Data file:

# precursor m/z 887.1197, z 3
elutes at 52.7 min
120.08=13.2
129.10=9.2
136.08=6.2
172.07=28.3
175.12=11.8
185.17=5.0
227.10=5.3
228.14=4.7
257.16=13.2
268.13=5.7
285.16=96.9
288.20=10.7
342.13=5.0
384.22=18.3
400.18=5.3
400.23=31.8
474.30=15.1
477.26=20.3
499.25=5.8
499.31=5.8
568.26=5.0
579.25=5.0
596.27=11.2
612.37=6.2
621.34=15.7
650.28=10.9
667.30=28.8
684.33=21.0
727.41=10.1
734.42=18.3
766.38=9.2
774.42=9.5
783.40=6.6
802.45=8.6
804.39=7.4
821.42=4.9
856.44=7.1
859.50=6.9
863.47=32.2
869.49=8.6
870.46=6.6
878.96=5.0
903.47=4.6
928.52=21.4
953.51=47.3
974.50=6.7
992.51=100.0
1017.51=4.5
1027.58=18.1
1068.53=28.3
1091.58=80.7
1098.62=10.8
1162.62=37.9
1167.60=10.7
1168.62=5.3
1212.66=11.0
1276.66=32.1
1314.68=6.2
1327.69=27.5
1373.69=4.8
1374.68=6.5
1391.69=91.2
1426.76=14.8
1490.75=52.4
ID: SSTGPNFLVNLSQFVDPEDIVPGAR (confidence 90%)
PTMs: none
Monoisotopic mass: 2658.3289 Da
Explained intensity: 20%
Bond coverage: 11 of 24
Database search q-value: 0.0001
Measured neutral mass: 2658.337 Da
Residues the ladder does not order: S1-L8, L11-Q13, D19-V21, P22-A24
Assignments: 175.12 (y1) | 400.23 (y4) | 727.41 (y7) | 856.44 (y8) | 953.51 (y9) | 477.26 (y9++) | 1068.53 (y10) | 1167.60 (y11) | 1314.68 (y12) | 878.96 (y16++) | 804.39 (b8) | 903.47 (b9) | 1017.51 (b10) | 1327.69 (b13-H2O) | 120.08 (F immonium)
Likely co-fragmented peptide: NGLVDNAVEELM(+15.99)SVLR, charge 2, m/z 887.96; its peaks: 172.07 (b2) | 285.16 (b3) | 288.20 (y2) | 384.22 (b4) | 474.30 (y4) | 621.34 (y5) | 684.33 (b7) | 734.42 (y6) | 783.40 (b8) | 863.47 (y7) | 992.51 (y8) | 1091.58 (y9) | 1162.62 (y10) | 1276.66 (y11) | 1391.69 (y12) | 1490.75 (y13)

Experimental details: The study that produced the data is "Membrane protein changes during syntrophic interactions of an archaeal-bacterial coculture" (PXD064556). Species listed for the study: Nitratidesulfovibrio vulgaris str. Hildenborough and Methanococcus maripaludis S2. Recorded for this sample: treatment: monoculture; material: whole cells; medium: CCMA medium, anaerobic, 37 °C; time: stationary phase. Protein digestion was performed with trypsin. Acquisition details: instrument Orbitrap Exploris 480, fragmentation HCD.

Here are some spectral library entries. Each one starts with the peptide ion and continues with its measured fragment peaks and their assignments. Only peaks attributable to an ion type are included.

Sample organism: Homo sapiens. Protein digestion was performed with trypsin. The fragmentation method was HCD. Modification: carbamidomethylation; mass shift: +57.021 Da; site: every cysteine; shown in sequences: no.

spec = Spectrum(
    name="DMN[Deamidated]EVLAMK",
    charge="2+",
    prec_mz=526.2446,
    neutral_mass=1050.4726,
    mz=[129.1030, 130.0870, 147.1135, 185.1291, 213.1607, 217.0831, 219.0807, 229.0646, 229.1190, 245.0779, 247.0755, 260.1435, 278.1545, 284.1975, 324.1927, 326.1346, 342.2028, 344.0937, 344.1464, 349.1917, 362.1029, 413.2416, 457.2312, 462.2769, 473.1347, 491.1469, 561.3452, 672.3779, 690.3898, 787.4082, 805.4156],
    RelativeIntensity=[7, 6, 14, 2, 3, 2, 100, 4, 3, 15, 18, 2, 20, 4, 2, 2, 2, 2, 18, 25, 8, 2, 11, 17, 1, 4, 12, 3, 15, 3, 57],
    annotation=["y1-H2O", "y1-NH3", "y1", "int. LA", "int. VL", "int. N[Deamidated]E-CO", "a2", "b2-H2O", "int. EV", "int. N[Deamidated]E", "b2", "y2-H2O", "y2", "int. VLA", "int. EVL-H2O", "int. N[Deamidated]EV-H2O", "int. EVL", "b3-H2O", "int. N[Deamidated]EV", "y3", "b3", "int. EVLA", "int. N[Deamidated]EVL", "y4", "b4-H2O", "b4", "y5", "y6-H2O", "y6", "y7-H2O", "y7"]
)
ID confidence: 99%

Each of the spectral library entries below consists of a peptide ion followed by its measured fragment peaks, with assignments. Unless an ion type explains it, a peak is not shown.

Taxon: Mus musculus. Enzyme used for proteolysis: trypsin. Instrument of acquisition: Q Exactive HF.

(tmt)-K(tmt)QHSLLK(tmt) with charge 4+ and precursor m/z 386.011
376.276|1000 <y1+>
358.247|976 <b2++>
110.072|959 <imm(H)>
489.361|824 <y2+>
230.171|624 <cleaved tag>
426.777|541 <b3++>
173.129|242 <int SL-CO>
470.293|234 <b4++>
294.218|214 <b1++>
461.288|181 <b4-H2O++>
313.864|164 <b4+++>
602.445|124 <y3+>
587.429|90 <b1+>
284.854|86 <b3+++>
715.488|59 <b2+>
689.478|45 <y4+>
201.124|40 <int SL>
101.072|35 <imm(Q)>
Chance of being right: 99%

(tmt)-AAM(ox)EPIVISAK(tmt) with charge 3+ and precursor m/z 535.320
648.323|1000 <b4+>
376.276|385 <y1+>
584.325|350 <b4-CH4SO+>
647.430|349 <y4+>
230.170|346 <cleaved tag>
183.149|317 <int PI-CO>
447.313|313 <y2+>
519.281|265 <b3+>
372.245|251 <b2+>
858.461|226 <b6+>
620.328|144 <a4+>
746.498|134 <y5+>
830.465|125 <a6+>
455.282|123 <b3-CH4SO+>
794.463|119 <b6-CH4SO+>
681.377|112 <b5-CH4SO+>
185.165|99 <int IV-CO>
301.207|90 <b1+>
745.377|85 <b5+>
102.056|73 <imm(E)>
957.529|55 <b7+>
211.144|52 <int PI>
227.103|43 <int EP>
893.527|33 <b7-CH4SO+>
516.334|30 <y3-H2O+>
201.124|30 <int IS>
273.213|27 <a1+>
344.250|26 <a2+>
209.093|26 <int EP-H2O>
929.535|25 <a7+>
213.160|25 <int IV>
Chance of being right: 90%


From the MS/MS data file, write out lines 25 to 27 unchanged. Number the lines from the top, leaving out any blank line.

596.27=11.2
612.37=6.2
621.34=15.7